This latter remark may be extended to the whole of the photometric observations of Neptune.
6. Looking now at the evidence which Hall gave as showing a periodic variation of brightness, it consists of—
(1) A series of 25 estimations of difference of magnitude. (2) Some photometric observations, of which particulars are not available.
If the first set of observations be plotted to obtain the light curve, it will be found that the assumption of variation practically rests on 3 observations, for, apart from these, no residual occurs which could not be explained by the method of observing, the greatest being o'3 mag. from a mean 7.8. Of these three, two are the early observations of Nov. 29 (mag. 8'5) and Dec. 1 (mag. 83), and it was not until after the first observation that a diagonal prism was used to alter the relative positions of Neptune and the comparison star; and the third, on Dec. 7 (mag. 8.3), requires in any case a correction of more than -04 to bring it on to a curve through the other observations.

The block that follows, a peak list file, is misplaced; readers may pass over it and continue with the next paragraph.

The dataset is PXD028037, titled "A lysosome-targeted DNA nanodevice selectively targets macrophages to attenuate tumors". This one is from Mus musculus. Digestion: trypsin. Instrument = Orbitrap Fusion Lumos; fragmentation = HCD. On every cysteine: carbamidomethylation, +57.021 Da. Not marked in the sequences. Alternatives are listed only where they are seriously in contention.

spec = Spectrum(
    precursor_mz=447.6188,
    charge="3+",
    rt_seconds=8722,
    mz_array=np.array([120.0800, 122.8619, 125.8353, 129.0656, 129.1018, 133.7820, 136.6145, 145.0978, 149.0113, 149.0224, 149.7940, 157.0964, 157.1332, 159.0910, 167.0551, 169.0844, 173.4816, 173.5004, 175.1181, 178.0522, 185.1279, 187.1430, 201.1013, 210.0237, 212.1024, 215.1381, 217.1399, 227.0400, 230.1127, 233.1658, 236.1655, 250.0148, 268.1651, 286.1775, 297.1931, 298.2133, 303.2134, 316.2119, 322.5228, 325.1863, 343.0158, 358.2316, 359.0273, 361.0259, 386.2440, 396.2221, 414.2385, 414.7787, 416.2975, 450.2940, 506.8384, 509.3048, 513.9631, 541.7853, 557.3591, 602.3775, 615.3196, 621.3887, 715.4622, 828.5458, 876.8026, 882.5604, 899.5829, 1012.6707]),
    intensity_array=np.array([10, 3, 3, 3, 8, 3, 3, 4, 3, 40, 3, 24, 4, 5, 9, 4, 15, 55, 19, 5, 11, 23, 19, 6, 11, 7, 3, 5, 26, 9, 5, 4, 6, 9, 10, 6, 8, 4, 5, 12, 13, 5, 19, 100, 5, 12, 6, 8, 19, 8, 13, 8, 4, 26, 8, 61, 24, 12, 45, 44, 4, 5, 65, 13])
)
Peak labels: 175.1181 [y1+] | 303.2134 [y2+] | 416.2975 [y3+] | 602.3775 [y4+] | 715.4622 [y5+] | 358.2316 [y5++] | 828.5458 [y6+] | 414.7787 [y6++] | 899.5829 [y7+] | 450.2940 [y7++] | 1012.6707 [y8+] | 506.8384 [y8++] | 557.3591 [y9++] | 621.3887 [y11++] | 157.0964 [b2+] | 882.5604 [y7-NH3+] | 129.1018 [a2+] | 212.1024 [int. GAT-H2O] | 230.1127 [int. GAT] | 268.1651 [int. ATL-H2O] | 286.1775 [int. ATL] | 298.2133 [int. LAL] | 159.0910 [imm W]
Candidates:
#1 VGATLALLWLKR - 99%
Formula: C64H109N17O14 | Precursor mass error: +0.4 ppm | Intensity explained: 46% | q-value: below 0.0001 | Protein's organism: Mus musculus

From the second set a variation of o'4 mag., occurring about 1885 Nov. 29, was deduced. In the absence of details it is impossible to say what instrument was used, how many observations were made, or over what period they extend. Against the hypothesis of variation, however, there is very conclusive evidence in Müller's observations before and after this epoch, for there are continuous observations from Oct. 23 to Nov. 19, and again from Jan. 8 to Feb. 24, which effectively include any assumption of variation during these periods, and observations on Dec. 1, 2, and 16, which give no evidence in favour of it.